Match Analysis

India in driver's seat because of their method, skill and discipline

Their spinners bowled fewer poor deliveries and drew more forward-defensives from the England batsmen

Sidharth Monga
Sidharth Monga
It is a peculiar thing that has been happening during Tests in India for at least 20 years. It was on full display when the crowds returned to Chennai for the second Test. It is not exactly that but it sounds like a wild celebration at the fall of India's second wicket. First it used to be for Sachin Tendulkar, now Virat Kohli.
Steve Waugh described this period when the intensity picked up but also when the crowd would disorient you as fielders. Waugh wrote by the time you got used to the noise, Tendulkar already had 40 on the board. Not too different with Kohli. If you did manage to get Tendulkar out early, the pin-drop deathly silence in the stands was a joy for the fielding sides. England had managed it here in five balls. Kohli and the crowd were stunned by the full Moeen Ali offbreak that bowled him.
India were now 86 for 3 in the first session. Sixty-five of those had been scored by one man. The man coming in was coming off scores of 1 and 0, someone who prefers facing pace to spin. India were playing five bowlers. Never mind all the profligacy before, England still had a chance to get right back into the game. They had done so twice after losing the toss against Sri Lanka in Galle not long ago. An attacking field was set. In came Ali, and what Ajinkya Rahane got was a full toss first ball, which he dispatched for four through extra cover.
It summed up England's bowling effort. Because of the excessive assistance from the pitch, there were unplayable balls every now and then but equally there were full tosses, half-volleys and long hops to take the pitch out of the equation. Kohli just happened to get the best ball out of the Ali lengths bingo. The spinner Ali replaced, Dom Bess, bowled seven full tosses in the fourth innings in the first Test, conditions out of a spin bowler's dream. Ali bowled 10 in the first innings of this Test, a match tailormade for spinners, where puffs of dust and mini explosions were seen as early as in the first half hour of the match.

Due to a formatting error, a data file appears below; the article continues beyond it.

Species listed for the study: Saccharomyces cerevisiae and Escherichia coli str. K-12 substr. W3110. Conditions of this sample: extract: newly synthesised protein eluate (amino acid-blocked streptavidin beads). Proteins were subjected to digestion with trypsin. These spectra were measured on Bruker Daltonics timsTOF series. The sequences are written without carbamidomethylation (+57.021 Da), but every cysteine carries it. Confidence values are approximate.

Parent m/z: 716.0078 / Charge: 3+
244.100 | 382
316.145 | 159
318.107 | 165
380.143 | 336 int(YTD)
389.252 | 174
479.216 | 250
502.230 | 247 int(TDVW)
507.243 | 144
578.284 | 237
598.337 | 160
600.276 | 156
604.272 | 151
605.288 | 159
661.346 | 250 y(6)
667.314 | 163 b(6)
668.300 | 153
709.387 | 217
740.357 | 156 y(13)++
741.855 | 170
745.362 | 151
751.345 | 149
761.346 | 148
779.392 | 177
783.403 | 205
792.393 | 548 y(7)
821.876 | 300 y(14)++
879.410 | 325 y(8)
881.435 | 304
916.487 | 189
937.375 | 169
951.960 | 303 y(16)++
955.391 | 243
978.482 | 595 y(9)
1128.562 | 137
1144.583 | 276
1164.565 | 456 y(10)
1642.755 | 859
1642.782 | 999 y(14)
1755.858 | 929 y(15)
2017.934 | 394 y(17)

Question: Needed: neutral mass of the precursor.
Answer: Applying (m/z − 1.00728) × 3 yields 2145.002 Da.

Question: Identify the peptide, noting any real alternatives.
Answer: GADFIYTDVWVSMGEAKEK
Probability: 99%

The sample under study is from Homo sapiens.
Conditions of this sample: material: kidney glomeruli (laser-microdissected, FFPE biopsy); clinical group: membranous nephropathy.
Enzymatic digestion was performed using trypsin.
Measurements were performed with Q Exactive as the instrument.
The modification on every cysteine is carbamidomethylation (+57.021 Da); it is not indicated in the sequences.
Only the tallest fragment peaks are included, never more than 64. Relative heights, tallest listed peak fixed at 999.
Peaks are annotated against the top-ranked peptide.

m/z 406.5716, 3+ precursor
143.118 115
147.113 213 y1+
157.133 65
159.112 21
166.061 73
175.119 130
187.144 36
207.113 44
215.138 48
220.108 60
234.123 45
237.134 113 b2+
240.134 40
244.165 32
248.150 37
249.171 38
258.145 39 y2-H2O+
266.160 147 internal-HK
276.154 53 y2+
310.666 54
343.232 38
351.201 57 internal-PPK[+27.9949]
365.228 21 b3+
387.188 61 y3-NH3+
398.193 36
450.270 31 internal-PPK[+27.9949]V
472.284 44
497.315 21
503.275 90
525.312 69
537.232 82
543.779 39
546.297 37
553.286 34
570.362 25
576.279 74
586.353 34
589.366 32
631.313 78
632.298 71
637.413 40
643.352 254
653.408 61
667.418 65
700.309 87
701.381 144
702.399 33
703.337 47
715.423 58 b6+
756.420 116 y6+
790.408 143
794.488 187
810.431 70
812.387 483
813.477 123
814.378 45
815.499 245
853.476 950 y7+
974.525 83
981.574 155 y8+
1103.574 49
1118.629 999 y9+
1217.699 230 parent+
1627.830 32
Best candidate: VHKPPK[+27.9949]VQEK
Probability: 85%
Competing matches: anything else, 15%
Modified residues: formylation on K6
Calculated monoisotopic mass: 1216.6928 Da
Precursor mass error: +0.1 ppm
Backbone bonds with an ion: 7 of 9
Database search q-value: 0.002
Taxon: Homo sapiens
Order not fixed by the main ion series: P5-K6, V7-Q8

When the ball reached the hands of R Ashwin and Axar Patel, though, the full tosses and the long hops disappeared. In all, England spinners bowled 14 full tosses. On 20 occasions they were cut or pull. India's spinners were cut or pulled 10 times, and bowled no full tosses. And full tosses and being cut or pulled is the extremes; there are many other bad balls spinners can bowl within the spectrum.
Basically, as a spinner on such a pitch you know you are in the game if you keep drawing a forward defensive or from on the crease. In a much shorter innings, India's spinners drew the forward-defensive 112 times to England's 115. If you are accurate enough to keep the batsmen tied down, your eventual misbehaving ball is likelier to be more lethal because you will have fielders in place to take the catches. Add to the accuracy the guile of Ashwin's changes of pace, the drift, and then the variations in seam angles from both the spinners to make sure the ball spins less.
Overall India's batsmen were in control 82.4% of the times as against England's 74.6%. If your bowlers are good enough to draw a false response once every four balls as against the opposition doing it once an over, you will end up on the winning side.
Especially when you have batsmen who are playing a role in doing so. Bowlers should always get the extra credit because they initiate every bit of action in cricket, but sometimes bowlers react to what has been happening too. India batted way better than England did against spin. This pitch looked like a selectively watered one, where drier areas provided excessive turn and smoother ones went straight on. And they were next to each other on a good length for spinners and slightly fuller.
Rohit Sharma, Ajinkya Rahane and Rishabh Pant didn't let it matter. In all India's batsmen stepped out 81 times, reaching the pitch of the ball and doing their thing before it could do its. They swept from the rough and were to the pitch of the ball when the spinners went straighter. England often got caught up on the crease, stepped out - or were allowed to do so - only 20 times, and swept from straight lines.
This is something India perhaps saw in the third innings in the last Test. It was a much better pitch for the batsmen, only really got difficult on days four and five. The control percentages in the four respective innings there were 88, 89.4, 79.5 and 88.3. That dip in the third innings didn't go unnoticed. Knowing the quality of spin England brought, India knew it was the scoreboard pressure that made them potent. That is why they were happy to take the risk of what can sometimes turn out to be a lottery pitch. They didn't just gamble; they backed themselves to negate the toss advantage on such a surface.
Whatever you think of the pitch - and there will be talk around it because it started exploding in the first session of the Test - the side winning this Test played much better cricket, and it wasn't even close. And they did so through a method, skill and discipline, and not through lottery.

Sidharth Monga is an assistant editor at ESPNcricinfo